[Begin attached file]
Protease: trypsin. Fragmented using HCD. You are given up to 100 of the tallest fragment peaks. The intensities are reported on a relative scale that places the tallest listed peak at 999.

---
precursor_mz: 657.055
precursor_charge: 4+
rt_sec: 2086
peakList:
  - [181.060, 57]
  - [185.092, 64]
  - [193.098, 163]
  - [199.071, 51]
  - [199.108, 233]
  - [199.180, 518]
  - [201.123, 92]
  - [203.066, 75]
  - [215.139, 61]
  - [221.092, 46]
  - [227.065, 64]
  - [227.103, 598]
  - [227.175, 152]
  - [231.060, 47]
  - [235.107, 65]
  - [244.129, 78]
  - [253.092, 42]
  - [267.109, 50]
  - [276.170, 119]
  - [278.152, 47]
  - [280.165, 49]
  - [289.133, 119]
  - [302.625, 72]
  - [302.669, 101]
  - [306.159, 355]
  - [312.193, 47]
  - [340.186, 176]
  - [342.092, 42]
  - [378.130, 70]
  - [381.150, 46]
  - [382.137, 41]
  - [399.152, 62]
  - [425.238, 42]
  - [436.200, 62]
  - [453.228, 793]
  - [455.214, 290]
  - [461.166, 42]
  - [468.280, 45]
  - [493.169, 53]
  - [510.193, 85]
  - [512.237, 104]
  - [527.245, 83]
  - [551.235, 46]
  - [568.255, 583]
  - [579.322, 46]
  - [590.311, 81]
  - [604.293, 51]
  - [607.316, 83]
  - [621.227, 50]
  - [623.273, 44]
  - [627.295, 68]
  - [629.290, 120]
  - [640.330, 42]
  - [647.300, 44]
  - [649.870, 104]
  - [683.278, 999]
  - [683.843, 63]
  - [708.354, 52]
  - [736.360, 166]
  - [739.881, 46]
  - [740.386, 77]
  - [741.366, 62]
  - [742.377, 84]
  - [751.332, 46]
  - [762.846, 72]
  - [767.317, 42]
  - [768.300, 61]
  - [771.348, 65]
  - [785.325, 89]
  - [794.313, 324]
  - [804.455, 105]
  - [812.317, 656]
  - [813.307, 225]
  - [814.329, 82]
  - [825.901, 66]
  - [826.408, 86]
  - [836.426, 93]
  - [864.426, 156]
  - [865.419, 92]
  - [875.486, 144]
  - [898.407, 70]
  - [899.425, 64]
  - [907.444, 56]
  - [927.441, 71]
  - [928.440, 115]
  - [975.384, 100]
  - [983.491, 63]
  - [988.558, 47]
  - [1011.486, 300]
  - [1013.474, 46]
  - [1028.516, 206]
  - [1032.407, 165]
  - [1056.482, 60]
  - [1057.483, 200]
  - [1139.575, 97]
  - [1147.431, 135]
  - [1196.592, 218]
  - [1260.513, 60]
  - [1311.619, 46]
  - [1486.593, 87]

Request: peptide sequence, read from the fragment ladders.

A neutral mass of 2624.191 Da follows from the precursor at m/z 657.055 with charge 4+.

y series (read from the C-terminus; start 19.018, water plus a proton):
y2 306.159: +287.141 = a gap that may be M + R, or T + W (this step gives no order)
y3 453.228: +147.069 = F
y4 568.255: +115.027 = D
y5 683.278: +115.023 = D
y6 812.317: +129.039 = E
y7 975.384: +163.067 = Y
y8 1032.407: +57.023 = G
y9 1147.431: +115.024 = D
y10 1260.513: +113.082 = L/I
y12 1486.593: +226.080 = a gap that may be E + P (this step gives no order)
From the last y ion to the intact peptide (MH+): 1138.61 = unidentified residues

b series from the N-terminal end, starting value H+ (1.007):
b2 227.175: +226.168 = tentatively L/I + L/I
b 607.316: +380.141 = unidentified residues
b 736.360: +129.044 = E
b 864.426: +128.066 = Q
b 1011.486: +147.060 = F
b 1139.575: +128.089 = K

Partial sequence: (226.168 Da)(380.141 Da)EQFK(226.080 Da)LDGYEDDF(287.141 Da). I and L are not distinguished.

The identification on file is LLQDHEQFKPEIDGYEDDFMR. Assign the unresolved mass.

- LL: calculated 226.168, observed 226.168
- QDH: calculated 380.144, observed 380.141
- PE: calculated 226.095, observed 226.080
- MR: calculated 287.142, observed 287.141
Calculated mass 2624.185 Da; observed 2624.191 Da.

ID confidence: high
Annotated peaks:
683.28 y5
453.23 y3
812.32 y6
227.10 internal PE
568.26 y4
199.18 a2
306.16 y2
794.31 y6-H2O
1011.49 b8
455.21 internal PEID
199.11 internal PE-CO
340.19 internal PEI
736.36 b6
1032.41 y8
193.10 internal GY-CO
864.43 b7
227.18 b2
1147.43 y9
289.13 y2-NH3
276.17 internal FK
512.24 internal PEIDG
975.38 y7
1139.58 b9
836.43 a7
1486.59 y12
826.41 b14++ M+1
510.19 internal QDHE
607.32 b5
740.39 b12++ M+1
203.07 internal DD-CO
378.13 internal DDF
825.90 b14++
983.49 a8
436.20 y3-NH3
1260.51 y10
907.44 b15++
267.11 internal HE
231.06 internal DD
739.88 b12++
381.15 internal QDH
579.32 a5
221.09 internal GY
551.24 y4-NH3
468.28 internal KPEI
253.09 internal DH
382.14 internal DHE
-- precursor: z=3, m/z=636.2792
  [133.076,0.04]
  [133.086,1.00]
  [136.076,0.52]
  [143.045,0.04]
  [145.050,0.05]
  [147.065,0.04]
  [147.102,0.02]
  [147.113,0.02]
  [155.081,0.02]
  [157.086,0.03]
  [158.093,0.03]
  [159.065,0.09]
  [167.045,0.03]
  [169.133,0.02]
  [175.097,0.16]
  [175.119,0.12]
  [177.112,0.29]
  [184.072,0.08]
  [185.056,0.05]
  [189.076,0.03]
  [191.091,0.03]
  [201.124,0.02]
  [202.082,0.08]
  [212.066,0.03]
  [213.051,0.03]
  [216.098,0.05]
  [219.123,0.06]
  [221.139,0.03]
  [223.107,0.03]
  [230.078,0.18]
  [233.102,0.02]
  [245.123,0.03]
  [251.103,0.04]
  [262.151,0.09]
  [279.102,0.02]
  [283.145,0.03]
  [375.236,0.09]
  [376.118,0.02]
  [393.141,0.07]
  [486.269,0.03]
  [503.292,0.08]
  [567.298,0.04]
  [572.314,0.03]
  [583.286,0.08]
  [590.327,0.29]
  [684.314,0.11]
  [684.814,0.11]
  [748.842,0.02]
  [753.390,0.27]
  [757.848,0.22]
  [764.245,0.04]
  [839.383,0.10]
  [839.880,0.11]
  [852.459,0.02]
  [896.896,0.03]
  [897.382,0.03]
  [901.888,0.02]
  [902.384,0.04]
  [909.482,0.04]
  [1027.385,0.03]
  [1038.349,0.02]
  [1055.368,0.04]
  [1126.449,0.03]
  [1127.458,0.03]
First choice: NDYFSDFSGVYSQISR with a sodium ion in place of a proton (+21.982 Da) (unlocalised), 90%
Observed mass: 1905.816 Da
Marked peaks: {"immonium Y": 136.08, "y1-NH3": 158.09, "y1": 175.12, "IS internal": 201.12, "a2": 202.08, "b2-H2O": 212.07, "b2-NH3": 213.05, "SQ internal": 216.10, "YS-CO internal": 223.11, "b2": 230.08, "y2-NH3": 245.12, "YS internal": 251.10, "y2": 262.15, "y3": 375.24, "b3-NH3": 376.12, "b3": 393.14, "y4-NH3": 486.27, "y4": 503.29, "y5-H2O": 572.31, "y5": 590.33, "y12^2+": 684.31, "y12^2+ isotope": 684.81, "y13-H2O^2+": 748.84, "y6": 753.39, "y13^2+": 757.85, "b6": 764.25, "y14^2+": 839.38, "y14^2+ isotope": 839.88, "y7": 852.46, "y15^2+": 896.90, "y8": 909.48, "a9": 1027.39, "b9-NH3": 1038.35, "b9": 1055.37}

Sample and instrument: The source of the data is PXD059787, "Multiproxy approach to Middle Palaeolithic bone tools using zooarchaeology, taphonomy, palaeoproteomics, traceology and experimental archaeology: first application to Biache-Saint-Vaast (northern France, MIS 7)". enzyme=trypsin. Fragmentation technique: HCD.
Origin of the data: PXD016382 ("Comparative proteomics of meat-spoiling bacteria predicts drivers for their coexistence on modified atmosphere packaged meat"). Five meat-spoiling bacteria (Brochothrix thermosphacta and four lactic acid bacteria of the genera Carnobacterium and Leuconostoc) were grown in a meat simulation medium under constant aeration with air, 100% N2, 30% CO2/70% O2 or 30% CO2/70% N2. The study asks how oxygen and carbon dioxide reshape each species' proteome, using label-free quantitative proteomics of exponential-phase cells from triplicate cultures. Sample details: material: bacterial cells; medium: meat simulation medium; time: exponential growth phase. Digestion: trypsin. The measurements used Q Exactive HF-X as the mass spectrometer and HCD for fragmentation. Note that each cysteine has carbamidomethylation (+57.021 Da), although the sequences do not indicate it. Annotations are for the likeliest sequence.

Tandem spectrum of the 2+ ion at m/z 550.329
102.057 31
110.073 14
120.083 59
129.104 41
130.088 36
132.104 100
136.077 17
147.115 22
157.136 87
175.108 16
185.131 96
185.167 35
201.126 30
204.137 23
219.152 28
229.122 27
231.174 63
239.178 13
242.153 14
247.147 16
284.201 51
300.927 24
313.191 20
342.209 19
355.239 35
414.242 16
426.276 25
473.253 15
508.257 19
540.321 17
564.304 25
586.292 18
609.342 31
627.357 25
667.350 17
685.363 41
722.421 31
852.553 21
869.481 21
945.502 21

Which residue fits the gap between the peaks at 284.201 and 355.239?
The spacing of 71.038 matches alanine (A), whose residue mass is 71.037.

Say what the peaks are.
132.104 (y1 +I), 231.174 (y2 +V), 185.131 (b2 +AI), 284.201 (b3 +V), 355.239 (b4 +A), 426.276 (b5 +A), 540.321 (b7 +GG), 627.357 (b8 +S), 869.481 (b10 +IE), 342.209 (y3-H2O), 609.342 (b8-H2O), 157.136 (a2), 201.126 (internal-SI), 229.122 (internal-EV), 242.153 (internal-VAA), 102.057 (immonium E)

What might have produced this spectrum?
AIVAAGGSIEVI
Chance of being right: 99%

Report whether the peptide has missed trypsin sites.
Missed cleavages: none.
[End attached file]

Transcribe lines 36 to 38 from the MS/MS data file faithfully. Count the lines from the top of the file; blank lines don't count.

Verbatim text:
  - [381.150, 46]
  - [382.137, 41]
  - [399.152, 62]